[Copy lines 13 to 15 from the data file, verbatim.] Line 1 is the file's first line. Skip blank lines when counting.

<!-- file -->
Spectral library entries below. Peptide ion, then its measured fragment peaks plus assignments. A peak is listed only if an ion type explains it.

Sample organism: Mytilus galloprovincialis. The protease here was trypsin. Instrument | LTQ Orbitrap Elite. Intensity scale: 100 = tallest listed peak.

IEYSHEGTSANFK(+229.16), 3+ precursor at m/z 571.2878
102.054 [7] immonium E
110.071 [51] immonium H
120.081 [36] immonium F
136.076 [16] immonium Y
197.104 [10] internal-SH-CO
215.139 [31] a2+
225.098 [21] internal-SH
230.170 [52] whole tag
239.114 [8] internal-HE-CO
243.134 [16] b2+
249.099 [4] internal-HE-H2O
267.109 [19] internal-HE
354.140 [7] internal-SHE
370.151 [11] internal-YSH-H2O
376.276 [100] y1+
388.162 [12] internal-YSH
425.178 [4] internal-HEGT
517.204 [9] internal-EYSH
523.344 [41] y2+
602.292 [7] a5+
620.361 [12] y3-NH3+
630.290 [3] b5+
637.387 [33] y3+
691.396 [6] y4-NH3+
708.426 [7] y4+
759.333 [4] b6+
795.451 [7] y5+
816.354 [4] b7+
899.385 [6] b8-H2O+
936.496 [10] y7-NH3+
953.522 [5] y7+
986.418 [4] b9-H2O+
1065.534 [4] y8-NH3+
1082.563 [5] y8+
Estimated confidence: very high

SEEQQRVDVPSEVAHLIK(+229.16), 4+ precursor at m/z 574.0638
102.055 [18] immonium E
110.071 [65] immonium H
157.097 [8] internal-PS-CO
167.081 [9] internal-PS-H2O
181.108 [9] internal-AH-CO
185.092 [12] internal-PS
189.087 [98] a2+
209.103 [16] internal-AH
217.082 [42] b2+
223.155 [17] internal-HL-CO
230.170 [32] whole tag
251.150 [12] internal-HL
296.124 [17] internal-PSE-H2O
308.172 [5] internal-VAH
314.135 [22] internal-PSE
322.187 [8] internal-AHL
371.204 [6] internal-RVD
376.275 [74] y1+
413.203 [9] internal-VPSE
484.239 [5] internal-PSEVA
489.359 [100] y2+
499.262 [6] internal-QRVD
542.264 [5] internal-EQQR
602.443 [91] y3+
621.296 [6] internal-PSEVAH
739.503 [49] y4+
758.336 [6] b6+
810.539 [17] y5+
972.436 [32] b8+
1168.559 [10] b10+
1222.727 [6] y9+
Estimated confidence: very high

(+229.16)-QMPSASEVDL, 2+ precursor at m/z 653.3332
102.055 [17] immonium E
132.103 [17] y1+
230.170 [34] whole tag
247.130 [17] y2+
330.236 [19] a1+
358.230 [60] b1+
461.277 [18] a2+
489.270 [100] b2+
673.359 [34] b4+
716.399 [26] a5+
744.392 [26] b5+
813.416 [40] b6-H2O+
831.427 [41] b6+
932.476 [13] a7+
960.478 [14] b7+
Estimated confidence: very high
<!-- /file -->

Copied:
243.134 [16] b2+
249.099 [4] internal-HE-H2O
267.109 [19] internal-HE